The Hot Issue of Concussions Within the NFL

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Updated: Aug 18, 2023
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Concussions within the NFL have been a hot topic of debate in recent years. Lawsuits have been flooding the mailboxes of NFL owners and helmet companies, like Riddell, for allegedly neglecting the care of their former players and their helmet design. These concussions have resulted in deteriorated mental and physical health in many retired athletes. Numerous players, including Hall of Famer Tony Dorsett, have been diagnosed with Chronic Traumatic Encephalopathy (CTE), a disease caused by trauma to the head. CTE has been associated with depression, memory loss, insomnia, irrational behavior, Alzheimer’s disease, and suicidal thoughts.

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The NFL needs to start taking care of their former athletes by covering their medical bills, or they risk losing the top-tier talent that makes the game so successful.

The NFL claims to have had no knowledge of the serious health effects of concussions. However, following the latest negotiated agreement between the Players’ Union and the NFL, they won’t have to disclose what knowledge they did have about the link between brain injuries and concussions. Instead, they agreed to pay over $765 million to the more than 18,000 former NFL players who were suing the league for hiding potential side effects of frequent head injuries. The league asserts that they’ve done all they can by introducing rules such as, “prohibit[ing] a player from launching himself off the ground and using his helmet to strike a player in a defenseless posture in the head or neck” (Associated Press, New NFL Rules). They need to go further than just amending a rule; they should secure an insurance policy for any players who’ve endured multiple concussions to support them once their careers are over.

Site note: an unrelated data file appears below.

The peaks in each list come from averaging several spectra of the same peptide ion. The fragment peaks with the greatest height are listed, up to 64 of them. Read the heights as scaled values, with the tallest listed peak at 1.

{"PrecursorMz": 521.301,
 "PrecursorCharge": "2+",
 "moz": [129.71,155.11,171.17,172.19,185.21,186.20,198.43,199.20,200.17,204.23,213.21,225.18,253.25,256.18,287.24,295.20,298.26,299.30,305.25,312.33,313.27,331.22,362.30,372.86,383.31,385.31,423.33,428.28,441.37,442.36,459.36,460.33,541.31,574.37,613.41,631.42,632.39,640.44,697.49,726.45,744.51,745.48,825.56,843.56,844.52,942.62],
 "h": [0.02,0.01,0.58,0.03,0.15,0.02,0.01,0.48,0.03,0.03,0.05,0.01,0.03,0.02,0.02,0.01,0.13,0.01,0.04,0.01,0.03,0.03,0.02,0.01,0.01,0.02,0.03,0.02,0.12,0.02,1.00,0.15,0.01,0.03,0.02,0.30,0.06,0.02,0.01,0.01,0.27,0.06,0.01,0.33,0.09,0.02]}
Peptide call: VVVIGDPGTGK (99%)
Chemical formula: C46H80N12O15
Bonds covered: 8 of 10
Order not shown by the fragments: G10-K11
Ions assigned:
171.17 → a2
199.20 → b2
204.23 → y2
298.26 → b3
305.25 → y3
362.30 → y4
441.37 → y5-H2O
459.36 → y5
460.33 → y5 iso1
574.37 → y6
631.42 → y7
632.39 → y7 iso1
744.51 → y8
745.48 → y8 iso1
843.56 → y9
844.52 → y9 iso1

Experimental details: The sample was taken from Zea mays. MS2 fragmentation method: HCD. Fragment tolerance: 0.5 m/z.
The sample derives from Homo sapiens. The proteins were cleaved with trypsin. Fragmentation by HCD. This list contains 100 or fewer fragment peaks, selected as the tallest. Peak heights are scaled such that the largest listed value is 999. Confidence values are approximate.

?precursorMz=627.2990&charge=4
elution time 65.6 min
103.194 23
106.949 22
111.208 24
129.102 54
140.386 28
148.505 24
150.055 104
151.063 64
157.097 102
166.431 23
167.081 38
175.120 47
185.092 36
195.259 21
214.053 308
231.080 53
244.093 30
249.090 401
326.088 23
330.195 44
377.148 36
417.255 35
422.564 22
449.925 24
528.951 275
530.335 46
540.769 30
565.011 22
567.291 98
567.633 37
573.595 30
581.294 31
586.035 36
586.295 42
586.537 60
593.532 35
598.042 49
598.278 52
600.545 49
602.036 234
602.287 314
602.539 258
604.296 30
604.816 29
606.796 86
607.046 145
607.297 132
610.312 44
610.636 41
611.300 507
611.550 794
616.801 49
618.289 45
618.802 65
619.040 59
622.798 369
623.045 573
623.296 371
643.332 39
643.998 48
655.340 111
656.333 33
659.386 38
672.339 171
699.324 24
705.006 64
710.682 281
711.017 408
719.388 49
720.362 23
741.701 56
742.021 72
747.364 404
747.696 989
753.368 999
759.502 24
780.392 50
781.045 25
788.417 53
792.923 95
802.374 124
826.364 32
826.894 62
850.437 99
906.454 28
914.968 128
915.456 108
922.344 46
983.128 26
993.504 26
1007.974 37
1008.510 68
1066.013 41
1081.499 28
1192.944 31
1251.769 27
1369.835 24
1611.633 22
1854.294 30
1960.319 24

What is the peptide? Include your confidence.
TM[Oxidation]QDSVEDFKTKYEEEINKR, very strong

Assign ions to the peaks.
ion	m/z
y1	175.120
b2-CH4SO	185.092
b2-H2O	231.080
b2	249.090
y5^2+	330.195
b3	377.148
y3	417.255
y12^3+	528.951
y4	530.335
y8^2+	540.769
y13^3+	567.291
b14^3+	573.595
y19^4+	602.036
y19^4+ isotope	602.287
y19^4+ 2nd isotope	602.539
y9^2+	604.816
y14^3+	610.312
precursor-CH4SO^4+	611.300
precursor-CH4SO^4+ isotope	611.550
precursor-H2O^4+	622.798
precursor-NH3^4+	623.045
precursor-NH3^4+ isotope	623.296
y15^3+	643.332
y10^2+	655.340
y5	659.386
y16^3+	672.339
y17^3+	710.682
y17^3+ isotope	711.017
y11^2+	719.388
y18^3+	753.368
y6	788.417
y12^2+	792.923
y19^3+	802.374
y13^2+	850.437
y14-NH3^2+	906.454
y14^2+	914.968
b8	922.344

It wasn’t until around 2002 that concussions in the NFL came to national attention. This happened when NFL Hall of Famer Mike Webster committed suicide, and an autopsy revealed that he had CTE. This illness, which results from multiple concussions, garnered more attention when another Hall of Famer, Andre Waters, took his own life in 2006. Waters’ autopsy revealed that he also had CTE; his brain at age 44 resembled that of an 85-year-old Alzheimer’s patient. The Seau family was the latest victim in the escalating crisis of concussions in the NFL.

Junior Seau, a former esteemed NFL linebacker, shot himself at the age of 43. The public was never informed whether Seau had CTE, as the NFL denied the Pittsburgh doctor who performed Mike Webster’s autopsy the opportunity to conduct one on Junior Seau’s body. In response, the Seau family is suing the NFL for wrongful death, accusing Riddell of negligence in their design, testing, assembly, manufacture, marketing, and engineering of the helmets (Associated Press, Junior Seau’s Family Sues NFL). The NFL needs to take more dramatic measures to address the rapid suicide rates and deaths among former NFL greats. A study tracking 3,439 retired players with five or more seasons in the NFL found these athletes to be four times as likely as other men their age to die of Alzheimer’s disease or amyotrophic lateral sclerosis, better known as Lou Gehrig’s disease (Healy). This statistic alone illustrates the NFL’s failure in ensuring player safety. It’s unfortunate that the vast amounts of money circulating in the league do not benefit those who are retired and suffering from life-altering repercussions such as CTE.

One Hall of Famer currently living with CTE is Tony Dorsett, a once renowned running back for the Dallas Cowboys. During an interview, he became very emotional while describing how he would forget his destinations while driving his young daughters to soccer and volleyball practices. Dorsett expressed the pain for his family: “It’s painful, man, for my daughters to say they’re scared of me”(Weinbaum and Delsohn). After witnessing this interview, one cannot help but feel sympathetic for these individuals suffering from this brutally harsh disease about which they can do little. The least the NFL can do is offer support and help cover the hefty costs associated with treating and monitoring this deadly disease.

This case is very serious and can be extremely sensitive to those who have lost a loved one due to CTE. This disease can be prevented either by improved equipment or enhanced post career treatment that NFL players receive from the league. There is no reason why the NFL should not care for these suffering players who have contributed significantly to the league’s millions in revenue. Currently, there are several areas that the NFL needs to address regarding post-career treatment. However, the least they can do is help manage a disease that is claiming the lives of many greats of the game and will continue to do so if they do not extend more assistance to these former athletes.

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The Hot Issue of Concussions within the NFL. (2022, Nov 19). Retrieved from